Do you ever feel like you are making the same mistakes over and over?
Or that you’ve stagnated in life?
You just can’t keep up with what is happening?
What is reflection?
Reflection can be an amazing contributor to your personal development, creativity, motivation and innovation!
As long ago as 1933, American philosopher John Dewey described reflection as a ‘dynamic and intentional process that profoundly influences one’s experiences’. Reflection is a purposeful activity rather than day dreaming or reminiscing and a great tool to help you fulfil your potential.
We do not learn from experience. We learn from reflecting on experience.
It can be a very empowering process whether at the end of the day to help you make sense of what happened, to help you step away from habits or improve self-awareness and self-development.
A working paper from 2014 (Gino et al) included a series of studies, and all showed that reflection boosts performance. The essence is that reflecting on what you’ve done helps you to do it better next time.
Part of the research team, Harvard Business School Professor Francesca Gino told Working Knowledge “Now more than ever we seem to be living lives where we’re busy and overworked, and our research shows that if we’d take some time out for reflection, we might be better off”.
The full study can be found on the SSRN website.
When & how to reflect
Taking a few minutes every day for some gentle reflection – at the start or end of the day – can work really well. Just a few minutes alone to think or journal your ideas – either using a pen and paper or maybe one of the popular journaling apps available.
There is no need for fancy tools and I have students who prefer to leave voice notes, although for me I definetly prefer to write.
In the study I mentioned above, employees who spent time 15 minutes reflecting at the end of the day performed 23% better than those who spent the last 15 minutes working. One reason is the increase in confidence in performing tasks when reflecting on it.
The 6-minute journal may be a good way to start and is available in both hardcopy and digital form.
Longer reflections – on a monthly or annual basis – can also be an effective way to review where you are, where you thought you would be and where you want to be this time next month or year. Then think about what you need to keep doing or change to get there. This is often best done in writing form as the very act of writing it down can help the thoughts and ideas flow.
What to reflect on?
It can help to think about what has gone well – this is a good way to recognise your strengths and help you feel good about yourself. But it is important to understand the why too, so you make it happen again.
Also, what isn’t going well and how can you learn from that. Mistakes are some of the best learning opportunities, so it makes sense to grab them and ensure the time isn’t wasted.
Another key area to consider is your feelings. How have you been feeling lately, do you need to be listening to your body telling your something? What triggered the feeling and how can or could you deal with that?
Why is reflection so powerful?
There are many reasons why reflection is effective for personal growth.
It improves your understanding and awareness of yourself and your emotions which leads to better self-management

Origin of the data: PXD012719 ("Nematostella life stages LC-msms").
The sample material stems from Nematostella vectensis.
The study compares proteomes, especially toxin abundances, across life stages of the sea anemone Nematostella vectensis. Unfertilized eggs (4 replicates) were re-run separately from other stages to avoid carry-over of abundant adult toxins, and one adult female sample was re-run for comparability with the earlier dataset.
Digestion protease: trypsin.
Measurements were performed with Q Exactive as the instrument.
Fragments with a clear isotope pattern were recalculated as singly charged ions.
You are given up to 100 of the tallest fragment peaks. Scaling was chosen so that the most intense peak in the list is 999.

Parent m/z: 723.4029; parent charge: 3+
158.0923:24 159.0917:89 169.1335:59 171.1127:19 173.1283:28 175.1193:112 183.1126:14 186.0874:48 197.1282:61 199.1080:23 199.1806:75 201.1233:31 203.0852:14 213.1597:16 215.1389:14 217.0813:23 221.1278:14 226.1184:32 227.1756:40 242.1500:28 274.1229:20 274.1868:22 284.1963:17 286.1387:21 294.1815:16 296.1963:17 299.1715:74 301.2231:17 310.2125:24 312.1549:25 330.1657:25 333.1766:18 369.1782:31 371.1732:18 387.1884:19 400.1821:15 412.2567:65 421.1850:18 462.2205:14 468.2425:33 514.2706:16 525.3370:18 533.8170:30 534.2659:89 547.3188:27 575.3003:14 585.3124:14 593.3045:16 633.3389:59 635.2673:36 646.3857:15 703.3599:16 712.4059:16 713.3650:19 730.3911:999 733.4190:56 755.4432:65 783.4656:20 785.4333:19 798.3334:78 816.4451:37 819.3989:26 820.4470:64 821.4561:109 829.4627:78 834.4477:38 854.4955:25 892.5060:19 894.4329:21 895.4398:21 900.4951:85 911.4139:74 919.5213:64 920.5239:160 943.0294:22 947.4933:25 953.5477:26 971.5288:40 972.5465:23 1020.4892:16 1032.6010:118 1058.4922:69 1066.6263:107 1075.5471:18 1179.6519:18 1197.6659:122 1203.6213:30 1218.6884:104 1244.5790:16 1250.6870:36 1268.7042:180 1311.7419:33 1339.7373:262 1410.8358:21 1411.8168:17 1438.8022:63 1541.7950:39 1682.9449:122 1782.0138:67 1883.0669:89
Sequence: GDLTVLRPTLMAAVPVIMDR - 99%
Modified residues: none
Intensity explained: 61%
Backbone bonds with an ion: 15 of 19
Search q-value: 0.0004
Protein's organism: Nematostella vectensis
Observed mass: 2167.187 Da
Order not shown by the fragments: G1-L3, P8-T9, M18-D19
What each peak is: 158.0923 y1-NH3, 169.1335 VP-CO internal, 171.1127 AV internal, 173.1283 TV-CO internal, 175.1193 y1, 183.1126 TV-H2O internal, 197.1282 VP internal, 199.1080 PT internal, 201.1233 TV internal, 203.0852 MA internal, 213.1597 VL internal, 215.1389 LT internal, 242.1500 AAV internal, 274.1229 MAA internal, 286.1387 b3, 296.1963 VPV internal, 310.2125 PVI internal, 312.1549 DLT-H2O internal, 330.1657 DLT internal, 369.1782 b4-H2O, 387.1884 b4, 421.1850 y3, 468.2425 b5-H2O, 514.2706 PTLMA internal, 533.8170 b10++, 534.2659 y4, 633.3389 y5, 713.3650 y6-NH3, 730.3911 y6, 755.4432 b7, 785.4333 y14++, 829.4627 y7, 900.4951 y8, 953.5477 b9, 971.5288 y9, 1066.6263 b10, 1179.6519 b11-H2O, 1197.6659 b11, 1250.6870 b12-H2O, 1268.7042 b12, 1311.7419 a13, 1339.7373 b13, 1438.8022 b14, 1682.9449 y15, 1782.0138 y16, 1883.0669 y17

Reflection increases your productivity as it helps you focus on the 20% of action that gives 80% of the results
It can help to reduce your stress levels by releasing negative emotions, clearing your mind and improving your focus
Reflection can boost your confidence as you take time to recognise your achievements
This in turn can help you to stay motivated and focused
- It can also enhance your relationships as you think about how you could have handled situations differently to get a different, more constructive outcome
Getting started with reflection
Keeping your reflections in one place can be handy as you can look back on previous reflections.
Many people choose to write so you may want to invest in a nice notebook and pen. But there are other methods, score sheets, little card, emotional chekcins and the majority are also available on different apps.
For my students I have developed bullet, art, mood and learning journals templates alongside the more typical written journal template.
Set aside time to do the reflection when it suits you so you can build it into a habit. Maybe at the end of the working day with a warm drink or as a way to close the day before you go to bed.
Don’t be over ambitious, any new habit takes time to build so just 5 minutes a day to start will help you keep it up. Consistency is the key to success.
Share the experience
Consider a team reflection at work where you look at:
Highlights from the week
Challenges and how you overcame them
- Improvements to processes, communication or other areas based on experiences this week
Motivation levels and what impacts that
Your focus for next week
These need to short and open discussions to be effective. Often smaller groups rather than big open forums.
Good reflective questions you can use to look back on a specific event or experience include:
- How did I act and feel during the event?
- What did I learn from the experience?
- If I take a step back to observe by behaviour, does it change my perspective?
- Would I do things differently if in the same situation again? Why? What?
- How can I grow from this experience?
We are constanly learning as individuals and this is what makes us better people.
Our ability to adapt, learn and grow is key to our success. Personal learning is most meaningful when it comes from within. This empowers us to take ownership of our personal development, by being self- aware and focused.
Regular reflection is a way to help you get insights into your thoughts, feelings and behaviour so you work out how to imporve in future.
Whatever method you choose, be consistent, compassionate and crative.